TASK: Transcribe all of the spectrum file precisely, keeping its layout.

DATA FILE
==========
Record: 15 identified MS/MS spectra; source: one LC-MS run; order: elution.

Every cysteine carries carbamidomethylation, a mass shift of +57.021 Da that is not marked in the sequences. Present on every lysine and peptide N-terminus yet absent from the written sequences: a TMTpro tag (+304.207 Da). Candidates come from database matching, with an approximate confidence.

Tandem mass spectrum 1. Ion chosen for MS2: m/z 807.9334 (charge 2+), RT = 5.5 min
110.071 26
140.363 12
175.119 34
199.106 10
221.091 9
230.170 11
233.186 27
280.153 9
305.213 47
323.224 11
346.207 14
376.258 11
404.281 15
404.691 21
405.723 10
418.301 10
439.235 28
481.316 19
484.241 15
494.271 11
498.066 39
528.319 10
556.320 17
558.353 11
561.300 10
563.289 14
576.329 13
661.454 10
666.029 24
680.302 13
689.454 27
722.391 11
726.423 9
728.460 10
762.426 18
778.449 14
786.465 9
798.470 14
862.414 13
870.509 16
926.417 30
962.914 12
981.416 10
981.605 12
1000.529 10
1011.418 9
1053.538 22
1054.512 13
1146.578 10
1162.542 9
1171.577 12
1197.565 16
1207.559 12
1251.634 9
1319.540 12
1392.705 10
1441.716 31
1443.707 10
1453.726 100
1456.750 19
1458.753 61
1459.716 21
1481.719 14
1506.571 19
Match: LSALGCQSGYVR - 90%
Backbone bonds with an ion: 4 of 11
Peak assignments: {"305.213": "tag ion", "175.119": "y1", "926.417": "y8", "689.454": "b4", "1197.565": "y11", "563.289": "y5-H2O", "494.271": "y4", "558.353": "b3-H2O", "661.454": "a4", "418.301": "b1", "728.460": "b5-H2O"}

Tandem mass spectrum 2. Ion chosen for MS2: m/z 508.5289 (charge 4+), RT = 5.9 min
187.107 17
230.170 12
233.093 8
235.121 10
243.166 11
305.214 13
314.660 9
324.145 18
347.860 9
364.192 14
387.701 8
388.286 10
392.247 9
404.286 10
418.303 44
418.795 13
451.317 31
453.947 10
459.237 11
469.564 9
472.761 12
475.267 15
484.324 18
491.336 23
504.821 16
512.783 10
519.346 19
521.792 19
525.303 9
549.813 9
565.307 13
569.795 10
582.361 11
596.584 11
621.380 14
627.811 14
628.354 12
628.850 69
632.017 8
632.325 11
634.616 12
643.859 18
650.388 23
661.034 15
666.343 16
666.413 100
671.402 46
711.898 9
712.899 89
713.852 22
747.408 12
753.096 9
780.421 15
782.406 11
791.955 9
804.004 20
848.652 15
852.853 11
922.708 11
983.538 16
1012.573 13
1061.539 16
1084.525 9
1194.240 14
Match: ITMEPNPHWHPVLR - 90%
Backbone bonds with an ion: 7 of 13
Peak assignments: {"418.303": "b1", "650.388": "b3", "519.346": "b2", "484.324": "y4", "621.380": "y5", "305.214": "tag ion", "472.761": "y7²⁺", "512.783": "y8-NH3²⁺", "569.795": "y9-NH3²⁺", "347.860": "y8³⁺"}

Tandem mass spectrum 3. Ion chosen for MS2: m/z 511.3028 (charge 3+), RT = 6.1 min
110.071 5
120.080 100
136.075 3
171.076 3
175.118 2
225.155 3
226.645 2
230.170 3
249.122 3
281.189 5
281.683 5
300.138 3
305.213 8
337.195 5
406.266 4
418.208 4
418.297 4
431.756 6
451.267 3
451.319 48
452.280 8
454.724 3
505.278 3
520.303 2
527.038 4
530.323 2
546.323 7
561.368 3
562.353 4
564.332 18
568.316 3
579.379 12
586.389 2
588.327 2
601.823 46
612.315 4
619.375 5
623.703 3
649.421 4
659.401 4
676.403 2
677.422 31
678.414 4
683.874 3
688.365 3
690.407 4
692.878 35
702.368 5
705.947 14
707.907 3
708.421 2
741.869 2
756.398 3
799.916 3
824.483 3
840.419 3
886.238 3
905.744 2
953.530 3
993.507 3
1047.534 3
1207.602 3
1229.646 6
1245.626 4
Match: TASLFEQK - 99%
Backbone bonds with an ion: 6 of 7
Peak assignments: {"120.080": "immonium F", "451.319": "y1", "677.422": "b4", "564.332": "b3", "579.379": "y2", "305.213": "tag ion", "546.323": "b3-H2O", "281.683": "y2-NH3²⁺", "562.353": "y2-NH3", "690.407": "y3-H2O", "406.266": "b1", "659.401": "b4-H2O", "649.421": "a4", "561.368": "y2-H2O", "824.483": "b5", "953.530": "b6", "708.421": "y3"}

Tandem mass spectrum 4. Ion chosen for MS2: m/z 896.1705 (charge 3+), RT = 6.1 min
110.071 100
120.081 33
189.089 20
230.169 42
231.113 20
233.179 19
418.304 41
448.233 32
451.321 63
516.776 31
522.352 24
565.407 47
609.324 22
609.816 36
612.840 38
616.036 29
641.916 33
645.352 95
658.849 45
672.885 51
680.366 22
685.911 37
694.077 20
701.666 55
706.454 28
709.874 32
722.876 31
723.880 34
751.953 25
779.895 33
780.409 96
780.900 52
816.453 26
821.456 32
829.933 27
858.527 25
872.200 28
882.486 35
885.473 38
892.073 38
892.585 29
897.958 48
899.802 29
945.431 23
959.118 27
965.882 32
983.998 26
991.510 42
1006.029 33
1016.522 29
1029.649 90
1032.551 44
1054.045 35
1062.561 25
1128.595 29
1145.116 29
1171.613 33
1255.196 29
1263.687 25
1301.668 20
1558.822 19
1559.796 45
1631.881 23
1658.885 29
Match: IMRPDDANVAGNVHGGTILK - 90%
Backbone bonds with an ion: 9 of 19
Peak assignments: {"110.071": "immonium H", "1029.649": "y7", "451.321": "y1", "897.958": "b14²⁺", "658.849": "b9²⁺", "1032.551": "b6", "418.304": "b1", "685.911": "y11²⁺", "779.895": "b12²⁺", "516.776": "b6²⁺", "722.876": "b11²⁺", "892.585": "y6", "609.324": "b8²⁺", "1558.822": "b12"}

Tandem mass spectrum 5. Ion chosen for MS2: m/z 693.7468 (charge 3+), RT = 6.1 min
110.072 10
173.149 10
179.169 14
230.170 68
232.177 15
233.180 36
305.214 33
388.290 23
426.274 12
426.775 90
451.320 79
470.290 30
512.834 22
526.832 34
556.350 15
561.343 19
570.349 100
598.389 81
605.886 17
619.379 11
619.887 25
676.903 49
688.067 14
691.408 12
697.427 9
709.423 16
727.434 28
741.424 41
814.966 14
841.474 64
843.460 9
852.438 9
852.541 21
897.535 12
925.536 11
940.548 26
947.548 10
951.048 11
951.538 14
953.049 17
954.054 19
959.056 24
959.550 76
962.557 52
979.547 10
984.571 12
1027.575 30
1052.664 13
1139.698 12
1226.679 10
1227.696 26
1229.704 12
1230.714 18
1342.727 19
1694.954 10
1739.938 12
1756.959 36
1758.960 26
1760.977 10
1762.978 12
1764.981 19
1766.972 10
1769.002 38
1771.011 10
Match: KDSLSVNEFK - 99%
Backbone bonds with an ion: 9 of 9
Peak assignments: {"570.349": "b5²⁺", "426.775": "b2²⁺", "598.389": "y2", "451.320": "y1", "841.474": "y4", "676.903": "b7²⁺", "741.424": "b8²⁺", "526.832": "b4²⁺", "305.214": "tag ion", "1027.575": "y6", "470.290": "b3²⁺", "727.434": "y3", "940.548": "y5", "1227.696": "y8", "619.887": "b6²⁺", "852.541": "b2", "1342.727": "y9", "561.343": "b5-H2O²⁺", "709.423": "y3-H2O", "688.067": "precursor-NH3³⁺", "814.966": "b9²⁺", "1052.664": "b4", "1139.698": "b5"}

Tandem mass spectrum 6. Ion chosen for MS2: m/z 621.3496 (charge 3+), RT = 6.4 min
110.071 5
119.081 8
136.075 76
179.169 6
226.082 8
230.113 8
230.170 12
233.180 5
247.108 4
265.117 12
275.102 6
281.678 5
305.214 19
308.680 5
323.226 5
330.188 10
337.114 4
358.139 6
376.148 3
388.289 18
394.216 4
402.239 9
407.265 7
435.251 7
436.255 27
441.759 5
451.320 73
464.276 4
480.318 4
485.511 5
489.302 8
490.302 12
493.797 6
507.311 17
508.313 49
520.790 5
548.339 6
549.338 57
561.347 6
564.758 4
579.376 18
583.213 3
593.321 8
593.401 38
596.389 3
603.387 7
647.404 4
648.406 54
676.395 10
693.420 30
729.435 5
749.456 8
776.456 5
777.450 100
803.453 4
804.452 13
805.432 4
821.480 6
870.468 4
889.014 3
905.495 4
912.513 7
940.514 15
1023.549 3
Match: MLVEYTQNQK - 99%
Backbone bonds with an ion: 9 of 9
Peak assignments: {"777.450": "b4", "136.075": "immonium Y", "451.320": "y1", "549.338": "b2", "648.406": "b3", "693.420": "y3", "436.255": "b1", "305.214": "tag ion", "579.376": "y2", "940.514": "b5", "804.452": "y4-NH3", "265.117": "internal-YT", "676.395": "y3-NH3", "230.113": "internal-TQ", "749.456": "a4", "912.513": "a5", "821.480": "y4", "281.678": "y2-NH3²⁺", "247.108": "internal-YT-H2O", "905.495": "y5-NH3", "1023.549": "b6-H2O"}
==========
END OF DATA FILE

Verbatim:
Record: 15 identified MS/MS spectra; source: one LC-MS run; order: elution.

Every cysteine carries carbamidomethylation, a mass shift of +57.021 Da that is not marked in the sequences. Present on every lysine and peptide N-terminus yet absent from the written sequences: a TMTpro tag (+304.207 Da). Candidates come from database matching, with an approximate confidence.

Tandem mass spectrum 1. Ion chosen for MS2: m/z 807.9334 (charge 2+), RT = 5.5 min
110.071 26
140.363 12
175.119 34
199.106 10
221.091 9
230.170 11
233.186 27
280.153 9
305.213 47
323.224 11
346.207 14
376.258 11
404.281 15
404.691 21
405.723 10
418.301 10
439.235 28
481.316 19
484.241 15
494.271 11
498.066 39
528.319 10
556.320 17
558.353 11
561.300 10
563.289 14
576.329 13
661.454 10
666.029 24
680.302 13
689.454 27
722.391 11
726.423 9
728.460 10
762.426 18
778.449 14
786.465 9
798.470 14
862.414 13
870.509 16
926.417 30
962.914 12
981.416 10
981.605 12
1000.529 10
1011.418 9
1053.538 22
1054.512 13
1146.578 10
1162.542 9
1171.577 12
1197.565 16
1207.559 12
1251.634 9
1319.540 12
1392.705 10
1441.716 31
1443.707 10
1453.726 100
1456.750 19
1458.753 61
1459.716 21
1481.719 14
1506.571 19
Match: LSALGCQSGYVR - 90%
Backbone bonds with an ion: 4 of 11
Peak assignments: {"305.213": "tag ion", "175.119": "y1", "926.417": "y8", "689.454": "b4", "1197.565": "y11", "563.289": "y5-H2O", "494.271": "y4", "558.353": "b3-H2O", "661.454": "a4", "418.301": "b1", "728.460": "b5-H2O"}

Tandem mass spectrum 2. Ion chosen for MS2: m/z 508.5289 (charge 4+), RT = 5.9 min
187.107 17
230.170 12
233.093 8
235.121 10
243.166 11
305.214 13
314.660 9
324.145 18
347.860 9
364.192 14
387.701 8
388.286 10
392.247 9
404.286 10
418.303 44
418.795 13
451.317 31
453.947 10
459.237 11
469.564 9
472.761 12
475.267 15
484.324 18
491.336 23
504.821 16
512.783 10
519.346 19
521.792 19
525.303 9
549.813 9
565.307 13
569.795 10
582.361 11
596.584 11
621.380 14
627.811 14
628.354 12
628.850 69
632.017 8
632.325 11
634.616 12
643.859 18
650.388 23
661.034 15
666.343 16
666.413 100
671.402 46
711.898 9
712.899 89
713.852 22
747.408 12
753.096 9
780.421 15
782.406 11
791.955 9
804.004 20
848.652 15
852.853 11
922.708 11
983.538 16
1012.573 13
1061.539 16
1084.525 9
1194.240 14
Match: ITMEPNPHWHPVLR - 90%
Backbone bonds with an ion: 7 of 13
Peak assignments: {"418.303": "b1", "650.388": "b3", "519.346": "b2", "484.324": "y4", "621.380": "y5", "305.214": "tag ion", "472.761": "y7²⁺", "512.783": "y8-NH3²⁺", "569.795": "y9-NH3²⁺", "347.860": "y8³⁺"}

Tandem mass spectrum 3. Ion chosen for MS2: m/z 511.3028 (charge 3+), RT = 6.1 min
110.071 5
120.080 100
136.075 3
171.076 3
175.118 2
225.155 3
226.645 2
230.170 3
249.122 3
281.189 5
281.683 5
300.138 3
305.213 8
337.195 5
406.266 4
418.208 4
418.297 4
431.756 6
451.267 3
451.319 48
452.280 8
454.724 3
505.278 3
520.303 2
527.038 4
530.323 2
546.323 7
561.368 3
562.353 4
564.332 18
568.316 3
579.379 12
586.389 2
588.327 2
601.823 46
612.315 4
619.375 5
623.703 3
649.421 4
659.401 4
676.403 2
677.422 31
678.414 4
683.874 3
688.365 3
690.407 4
692.878 35
702.368 5
705.947 14
707.907 3
708.421 2
741.869 2
756.398 3
799.916 3
824.483 3
840.419 3
886.238 3
905.744 2
953.530 3
993.507 3
1047.534 3
1207.602 3
1229.646 6
1245.626 4
Match: TASLFEQK - 99%
Backbone bonds with an ion: 6 of 7
Peak assignments: {"120.080": "immonium F", "451.319": "y1", "677.422": "b4", "564.332": "b3", "579.379": "y2", "305.213": "tag ion", "546.323": "b3-H2O", "281.683": "y2-NH3²⁺", "562.353": "y2-NH3", "690.407": "y3-H2O", "406.266": "b1", "659.401": "b4-H2O", "649.421": "a4", "561.368": "y2-H2O", "824.483": "b5", "953.530": "b6", "708.421": "y3"}

Tandem mass spectrum 4. Ion chosen for MS2: m/z 896.1705 (charge 3+), RT = 6.1 min
110.071 100
120.081 33
189.089 20
230.169 42
231.113 20
233.179 19
418.304 41
448.233 32
451.321 63
516.776 31
522.352 24
565.407 47
609.324 22
609.816 36
612.840 38
616.036 29
641.916 33
645.352 95
658.849 45
672.885 51
680.366 22
685.911 37
694.077 20
701.666 55
706.454 28
709.874 32
722.876 31
723.880 34
751.953 25
779.895 33
780.409 96
780.900 52
816.453 26
821.456 32
829.933 27
858.527 25
872.200 28
882.486 35
885.473 38
892.073 38
892.585 29
897.958 48
899.802 29
945.431 23
959.118 27
965.882 32
983.998 26
991.510 42
1006.029 33
1016.522 29
1029.649 90
1032.551 44
1054.045 35
1062.561 25
1128.595 29
1145.116 29
1171.613 33
1255.196 29
1263.687 25
1301.668 20
1558.822 19
1559.796 45
1631.881 23
1658.885 29
Match: IMRPDDANVAGNVHGGTILK - 90%
Backbone bonds with an ion: 9 of 19
Peak assignments: {"110.071": "immonium H", "1029.649": "y7", "451.321": "y1", "897.958": "b14²⁺", "658.849": "b9²⁺", "1032.551": "b6", "418.304": "b1", "685.911": "y11²⁺", "779.895": "b12²⁺", "516.776": "b6²⁺", "722.876": "b11²⁺", "892.585": "y6", "609.324": "b8²⁺", "1558.822": "b12"}

Tandem mass spectrum 5. Ion chosen for MS2: m/z 693.7468 (charge 3+), RT = 6.1 min
110.072 10
173.149 10
179.169 14
230.170 68
232.177 15
233.180 36
305.214 33
388.290 23
426.274 12
426.775 90
451.320 79
470.290 30
512.834 22
526.832 34
556.350 15
561.343 19
570.349 100
598.389 81
605.886 17
619.379 11
619.887 25
676.903 49
688.067 14
691.408 12
697.427 9
709.423 16
727.434 28
741.424 41
814.966 14
841.474 64
843.460 9
852.438 9
852.541 21
897.535 12
925.536 11
940.548 26
947.548 10
951.048 11
951.538 14
953.049 17
954.054 19
959.056 24
959.550 76
962.557 52
979.547 10
984.571 12
1027.575 30
1052.664 13
1139.698 12
1226.679 10
1227.696 26
1229.704 12
1230.714 18
1342.727 19
1694.954 10
1739.938 12
1756.959 36
1758.960 26
1760.977 10
1762.978 12
1764.981 19
1766.972 10
1769.002 38
1771.011 10
Match: KDSLSVNEFK - 99%
Backbone bonds with an ion: 9 of 9
Peak assignments: {"570.349": "b5²⁺", "426.775": "b2²⁺", "598.389": "y2", "451.320": "y1", "841.474": "y4", "676.903": "b7²⁺", "741.424": "b8²⁺", "526.832": "b4²⁺", "305.214": "tag ion", "1027.575": "y6", "470.290": "b3²⁺", "727.434": "y3", "940.548": "y5", "1227.696": "y8", "619.887": "b6²⁺", "852.541": "b2", "1342.727": "y9", "561.343": "b5-H2O²⁺", "709.423": "y3-H2O", "688.067": "precursor-NH3³⁺", "814.966": "b9²⁺", "1052.664": "b4", "1139.698": "b5"}

Tandem mass spectrum 6. Ion chosen for MS2: m/z 621.3496 (charge 3+), RT = 6.4 min
110.071 5
119.081 8
136.075 76
179.169 6
226.082 8
230.113 8
230.170 12
233.180 5
247.108 4
265.117 12
275.102 6
281.678 5
305.214 19
308.680 5
323.226 5
330.188 10
337.114 4
358.139 6
376.148 3
388.289 18
394.216 4
402.239 9
407.265 7
435.251 7
436.255 27
441.759 5
451.320 73
464.276 4
480.318 4
485.511 5
489.302 8
490.302 12
493.797 6
507.311 17
508.313 49
520.790 5
548.339 6
549.338 57
561.347 6
564.758 4
579.376 18
583.213 3
593.321 8
593.401 38
596.389 3
603.387 7
647.404 4
648.406 54
676.395 10
693.420 30
729.435 5
749.456 8
776.456 5
777.450 100
803.453 4
804.452 13
805.432 4
821.480 6
870.468 4
889.014 3
905.495 4
912.513 7
940.514 15
1023.549 3
Match: MLVEYTQNQK - 99%
Backbone bonds with an ion: 9 of 9
Peak assignments: {"777.450": "b4", "136.075": "immonium Y", "451.320": "y1", "549.338": "b2", "648.406": "b3", "693.420": "y3", "436.255": "b1", "305.214": "tag ion", "579.376": "y2", "940.514": "b5", "804.452": "y4-NH3", "265.117": "internal-YT", "676.395": "y3-NH3", "230.113": "internal-TQ", "749.456": "a4", "912.513": "a5", "821.480": "y4", "281.678": "y2-NH3²⁺", "247.108": "internal-YT-H2O", "905.495": "y5-NH3", "1023.549": "b6-H2O"}